The Apple Watch will hit shelves early next year and will be priced at $349 in the US. Prices for other territories have not yet been revealed.
The Apple Watch now has an official release date – April 24th.
This date will apply to the USA, UK (woo-hoo!), China, Australia, Canada, France, Germany, Japan, and Hong Kong. What’s more, we also know that from April 10th you’ll be able to stroll into an Apple Store and try one on. This is also the date that pre-orders open.
Pricing is where things get a little more complex. Apple has said that there are more than 20 different models in its Watch range. Technically speaking this is true as there are a ton of possible combinations between faces and straps, but really the Apple Watch comes down to three distinct models.
The Apple Watch Sport is the cheapest edition, starting at £299/$349. That’s for the 1.5-inch model with a basic colourful plastic/rubber strap. You can tap on another $50 if you want to make it a 1.7-inch display.
The Apple Watch is the model that Apple will certainly be hoping to be the best seller of the range. It starts at £479/$549 and comes in a stainless or black stainless steel case, versus the aluminium case of the Apple Watch Sport. The glass is sapphire crystal rather than strengthened Ion-X, too.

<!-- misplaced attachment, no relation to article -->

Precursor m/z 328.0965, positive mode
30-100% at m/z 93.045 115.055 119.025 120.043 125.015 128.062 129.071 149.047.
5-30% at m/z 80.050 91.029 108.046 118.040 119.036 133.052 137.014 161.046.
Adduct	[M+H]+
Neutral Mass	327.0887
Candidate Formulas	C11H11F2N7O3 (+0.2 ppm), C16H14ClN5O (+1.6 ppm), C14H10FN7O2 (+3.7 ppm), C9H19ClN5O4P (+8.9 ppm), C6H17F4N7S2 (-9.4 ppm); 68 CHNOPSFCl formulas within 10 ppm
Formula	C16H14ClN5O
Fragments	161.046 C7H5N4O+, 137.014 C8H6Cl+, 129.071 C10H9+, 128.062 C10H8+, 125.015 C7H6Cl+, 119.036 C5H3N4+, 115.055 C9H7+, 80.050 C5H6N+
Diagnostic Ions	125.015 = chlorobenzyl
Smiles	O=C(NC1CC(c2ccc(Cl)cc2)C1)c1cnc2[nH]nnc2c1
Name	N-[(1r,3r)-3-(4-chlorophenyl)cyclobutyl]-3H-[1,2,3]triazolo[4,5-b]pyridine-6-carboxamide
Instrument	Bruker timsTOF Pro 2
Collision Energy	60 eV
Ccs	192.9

Finally we have the Apple Watch Edition, which we frankly don’t see making much of a splash in the consumer market, but will doubtless be a status symbol for the rich and famous upon its release. Encased in 18-karat yellow or rose gold it also has an exclusive (and expensive) array of bands and closures to choose from.
Naturally, the Apple Watch Edition pricing will start at £8,000/$10,000. Yes, that’s absolutely enough to buy you a rather tasty Omega or Breitling, but can a Seamaster read you your text messages? We’ll let you decide if it’s worth the outlay.
Apple also announced that its Watch should deliver you 18 hours of battery life on ‘a standard day’. That’s a little lower than you’d find on most top-end Android Wear watches, and even those got a fair bit of stick for their battery. It’s probably a figure that won’t impress many then.
Fortunately Apple has included a Power Reserve mode which will still allow you to see the time on the device for a further 72-hours, so at least it can perform its primary function for as long as you’ll most likely need it to.
A bundle of 40 new apps for the Apple Watch have also been shown off. Big names like Instagram, Uber, Twitter, WeChat, Citymapper, eBay, Evernote, Shazam and ESPN are all present. Whilst we can instantly envisage how exciting and useful some will be, such as Citymapper, we’re a little more curious as to how something like eBay will work.
The other big reveal regarding the Apple Watch was a new app only possible thanks to its wearable nature. ResearchKit is an expansion on Apple’s HealthKit idea, only this time it’s a little more altruistic.
ResearchKit aims to advance medical research by turning the user into a willing clinical trialist. Various apps within it can be used to target and diagnose specific diseases, allowing the Apple Watch and iPhone 6 to work together to create diagnostics to send to Apple’s relevant medical partners, such as Oxford University and Mount Sinai Hospital.